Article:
IX. To pass to the next charge against old age, I do not now desire the bodily strength of youth, any more than when I was a young man I desired the strength of a bull or an elephant. It is becoming to make use of what one has, and whatever you do, to do in proportion to your strength. What language can be more contemptible than that reported of Milon of Crotona,1 when in his old age he saw athletes taking exercise on the race-ground, and is said to have cast his eyes on his own arms, and to have exclaimed, weeping, “But these are dead now”? Not these, indeed, simpleton, so much as you yourself; for you never gained any fame from your own self, but only from your lungs and arms. You hear nothing like this from Sextus Aelius,1 nothing at a much earlier time from Titus Coruncanius,2 nor yet from Publius Crassus,3 who expounded the laws to their fellow-citizens, and whose wisdom grew to their last breath. There is reason, indeed, to fear that a mere orator may lose something of his power with age; for he needs not mind alone, but strong lungs and bodily vigor. Yet there is a certain musical quality of the voice which becomes — I know not how — even more melodious in old age. This, indeed, I have not yet lost, and you see how old I am. But the eloquence that becomes one of advanced years is calm and gentle, and not infrequently a clear-headed old man commands special attention by the simple, quiet elegance of his style. If, however, you cannot attain this merit, you may be able at least to give wholesome advice to Scipio and Laelius. You can at least help others by your counsel; and what is more pleasant than old age surrounded by young disciples? Must we not, indeed, admit that old age has sufficient strength to teach young men, to educate them, to train them for the discharge of every duty? And what can be more worthy of renown than work like this? I used to think Cneius and Publius Scipio, and, Scipio, your two grandfathers, Lucius Aemilius and Publius Africanus, truly fortunate in being surrounded by noble youth; nor are there any masters of liberal culture who are not to be regarded as happy, even though their strength may have failed with lengthened years. This failure of strength, however, is due oftener to the vices of youth than to the necessary infirmity of age; for a licentious and profligate youth transmits to one’s later years a worn-out bodily constitution. Cyrus indeed, in his dying speech which Xenophon records, though somewhat advanced in years, says that he has never felt that his old age was more feeble than his youth. I remember in my boyhood Lucius Metellus, who, having been made high-priest four years after his second consulate, served in that office twenty-two years,1 and was to the very last in such full strength that he did not even feel the loss of youth. There is no need of my speaking of myself, though that is an old man’s habit, and is conceded as a privilege of age.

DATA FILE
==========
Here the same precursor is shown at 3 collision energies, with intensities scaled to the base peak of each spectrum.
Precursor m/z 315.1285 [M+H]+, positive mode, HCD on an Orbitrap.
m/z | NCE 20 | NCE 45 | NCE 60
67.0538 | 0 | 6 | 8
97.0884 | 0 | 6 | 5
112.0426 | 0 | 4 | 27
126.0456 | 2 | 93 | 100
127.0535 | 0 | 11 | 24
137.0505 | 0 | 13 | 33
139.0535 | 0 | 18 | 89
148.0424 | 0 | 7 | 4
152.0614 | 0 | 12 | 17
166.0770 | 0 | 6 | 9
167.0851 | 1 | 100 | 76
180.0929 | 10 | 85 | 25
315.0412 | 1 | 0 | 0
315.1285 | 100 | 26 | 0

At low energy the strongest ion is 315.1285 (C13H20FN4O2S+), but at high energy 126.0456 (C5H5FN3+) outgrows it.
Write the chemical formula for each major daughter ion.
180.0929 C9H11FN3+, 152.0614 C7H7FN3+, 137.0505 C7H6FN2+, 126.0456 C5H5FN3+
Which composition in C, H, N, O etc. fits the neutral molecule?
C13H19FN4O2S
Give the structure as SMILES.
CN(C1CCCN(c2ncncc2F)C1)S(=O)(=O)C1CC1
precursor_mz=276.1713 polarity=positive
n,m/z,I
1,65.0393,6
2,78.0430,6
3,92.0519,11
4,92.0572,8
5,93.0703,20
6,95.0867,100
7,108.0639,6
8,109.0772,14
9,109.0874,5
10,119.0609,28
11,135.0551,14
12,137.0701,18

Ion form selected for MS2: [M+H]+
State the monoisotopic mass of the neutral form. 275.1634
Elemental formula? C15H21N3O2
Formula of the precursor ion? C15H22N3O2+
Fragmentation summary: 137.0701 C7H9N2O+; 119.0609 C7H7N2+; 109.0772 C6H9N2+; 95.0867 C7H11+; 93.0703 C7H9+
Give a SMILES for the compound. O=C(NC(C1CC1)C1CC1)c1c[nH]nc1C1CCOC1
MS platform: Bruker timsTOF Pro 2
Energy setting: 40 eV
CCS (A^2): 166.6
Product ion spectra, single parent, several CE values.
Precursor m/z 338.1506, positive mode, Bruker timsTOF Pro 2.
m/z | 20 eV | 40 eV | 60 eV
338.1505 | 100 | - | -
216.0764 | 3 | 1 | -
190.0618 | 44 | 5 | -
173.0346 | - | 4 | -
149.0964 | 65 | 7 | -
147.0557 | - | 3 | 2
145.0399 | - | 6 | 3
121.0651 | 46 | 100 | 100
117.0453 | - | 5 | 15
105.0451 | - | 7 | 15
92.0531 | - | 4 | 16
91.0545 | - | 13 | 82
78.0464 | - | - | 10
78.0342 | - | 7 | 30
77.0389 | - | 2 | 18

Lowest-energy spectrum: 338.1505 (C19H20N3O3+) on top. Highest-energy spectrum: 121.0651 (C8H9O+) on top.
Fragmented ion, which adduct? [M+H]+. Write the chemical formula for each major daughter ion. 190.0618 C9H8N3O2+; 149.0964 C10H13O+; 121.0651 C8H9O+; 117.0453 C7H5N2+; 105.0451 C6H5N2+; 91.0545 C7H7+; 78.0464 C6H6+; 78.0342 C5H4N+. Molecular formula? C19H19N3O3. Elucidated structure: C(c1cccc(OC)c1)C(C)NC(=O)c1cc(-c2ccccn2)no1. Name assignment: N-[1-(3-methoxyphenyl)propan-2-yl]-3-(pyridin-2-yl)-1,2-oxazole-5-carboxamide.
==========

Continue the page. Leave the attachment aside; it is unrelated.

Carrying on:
X. Do you not know how very often Homer introduces Nestor as talking largely of his own merits? Nor was there any fear that, while he told the truth about himself, he would incur the reproach of oddity or garrulity; for, as Homer says, “words sweeter than honey flowed from his tongue.” For this suavity of utterance he had no need of bodily strength; yet for this alone the leader of the Greeks,1 while not craving ten like Ajax, says that with ten like Nestor he should be sure of the speedy fall of Troy. — But to return to my own case, I am now in my eighty-fourth year. I should be glad if I could make precisely the same boast with Cyrus; yet, in default of it, I can say this at least, that, while I am not so strong as I was when a soldier in the Punic war, or a Quaestor in the same war, or Consul in Spain, or when, four years afterward, I fought as military Tribune2 at Thermopylae, in the consulate of Manius Acilius Glabrio, still, as you see, old age has not wholly unstrung my nerves or broken me down. Neither the Senate, nor the rostrum, nor my friends, nor my clients, nor my guests miss the strength that I have lost. Nor did I ever give assent to that ancient and much-lauded proverbial saying, that you must become an old man early if you wish to be an old man long. I should, indeed, prefer a shorter old age to being old before my time. Thus no one has wanted to meet me to whom I have denied myself on the plea of age. Yet I have less strength than either of you. Nor have you indeed the strength of Titus Pontius the centurion.1 Is he therefore any better than you? Provided one husbands his strength, and does not attempt to go beyond it, he will not be hindered in his work by any lack of the requisite strength. It is said that Milo walked the whole length of the Olympian race-ground with a living ox on his shoulders;2 but which would you prefer, — this amount of bodily strength, or the strength of mind that Pythagoras had?3 In fine, I would have you use strength of body while you have it: when it fails, I would not have you complain of its loss, unless you think it fitting for young men to regret their boyhood, or for those who have passed on a little farther in life to want their youth back again. Life has its fixed course, and nature one unvarying way; each age has assigned to it what best suits it, so that the fickleness of boyhood, the sanguine temper of youth, the soberness of riper years, and the maturity of old age, equally have something in harmony with nature, which ought to be made availing in its season. You, Scipio, must have heard what your grandfather’s host Masinissa1 does now that he is ninety years old. When he starts on a journey on foot, he never mounts a horse; when he starts on horseback, he never relieves himself by walking; he is never induced by rain or cold to cover his head; he has the utmost power of bodily endurance; and so he performs in full all the offices and functions of a king. Exercise and temperance, then, can preserve even in old age something of one’s pristine vigor.